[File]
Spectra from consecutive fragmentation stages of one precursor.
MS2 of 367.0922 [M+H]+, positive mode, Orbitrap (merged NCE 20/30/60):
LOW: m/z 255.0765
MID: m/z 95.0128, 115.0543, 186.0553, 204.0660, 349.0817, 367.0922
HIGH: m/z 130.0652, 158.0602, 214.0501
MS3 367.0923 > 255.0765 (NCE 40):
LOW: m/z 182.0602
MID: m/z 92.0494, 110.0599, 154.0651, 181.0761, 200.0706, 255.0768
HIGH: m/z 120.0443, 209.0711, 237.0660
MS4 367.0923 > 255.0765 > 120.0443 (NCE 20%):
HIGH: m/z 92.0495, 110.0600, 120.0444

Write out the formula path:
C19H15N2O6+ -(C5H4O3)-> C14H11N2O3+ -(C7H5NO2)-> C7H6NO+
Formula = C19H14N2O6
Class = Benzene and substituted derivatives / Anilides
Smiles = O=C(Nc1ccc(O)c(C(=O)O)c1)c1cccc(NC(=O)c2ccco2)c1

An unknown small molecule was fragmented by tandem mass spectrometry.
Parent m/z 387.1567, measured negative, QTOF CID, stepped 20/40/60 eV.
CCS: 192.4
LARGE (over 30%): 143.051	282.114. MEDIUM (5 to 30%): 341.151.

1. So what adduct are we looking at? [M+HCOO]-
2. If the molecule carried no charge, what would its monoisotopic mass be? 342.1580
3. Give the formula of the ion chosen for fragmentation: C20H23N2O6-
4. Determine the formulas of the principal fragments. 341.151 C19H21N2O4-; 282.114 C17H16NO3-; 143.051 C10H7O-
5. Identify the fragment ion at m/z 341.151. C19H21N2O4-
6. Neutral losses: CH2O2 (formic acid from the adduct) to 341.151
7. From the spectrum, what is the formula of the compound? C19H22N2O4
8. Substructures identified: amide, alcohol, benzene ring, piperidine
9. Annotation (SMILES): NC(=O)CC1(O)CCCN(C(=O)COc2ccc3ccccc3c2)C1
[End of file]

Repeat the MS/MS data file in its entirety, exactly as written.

Spectra from consecutive fragmentation stages of one precursor.
MS2 of 367.0922 [M+H]+, positive mode, Orbitrap (merged NCE 20/30/60):
LOW: m/z 255.0765
MID: m/z 95.0128, 115.0543, 186.0553, 204.0660, 349.0817, 367.0922
HIGH: m/z 130.0652, 158.0602, 214.0501
MS3 367.0923 > 255.0765 (NCE 40):
LOW: m/z 182.0602
MID: m/z 92.0494, 110.0599, 154.0651, 181.0761, 200.0706, 255.0768
HIGH: m/z 120.0443, 209.0711, 237.0660
MS4 367.0923 > 255.0765 > 120.0443 (NCE 20%):
HIGH: m/z 92.0495, 110.0600, 120.0444

Write out the formula path:
C19H15N2O6+ -(C5H4O3)-> C14H11N2O3+ -(C7H5NO2)-> C7H6NO+
Formula = C19H14N2O6
Class = Benzene and substituted derivatives / Anilides
Smiles = O=C(Nc1ccc(O)c(C(=O)O)c1)c1cccc(NC(=O)c2ccco2)c1

An unknown small molecule was fragmented by tandem mass spectrometry.
Parent m/z 387.1567, measured negative, QTOF CID, stepped 20/40/60 eV.
CCS: 192.4
LARGE (over 30%): 143.051	282.114. MEDIUM (5 to 30%): 341.151.

1. So what adduct are we looking at? [M+HCOO]-
2. If the molecule carried no charge, what would its monoisotopic mass be? 342.1580
3. Give the formula of the ion chosen for fragmentation: C20H23N2O6-
4. Determine the formulas of the principal fragments. 341.151 C19H21N2O4-; 282.114 C17H16NO3-; 143.051 C10H7O-
5. Identify the fragment ion at m/z 341.151. C19H21N2O4-
6. Neutral losses: CH2O2 (formic acid from the adduct) to 341.151
7. From the spectrum, what is the formula of the compound? C19H22N2O4
8. Substructures identified: amide, alcohol, benzene ring, piperidine
9. Annotation (SMILES): NC(=O)CC1(O)CCCN(C(=O)COc2ccc3ccccc3c2)C1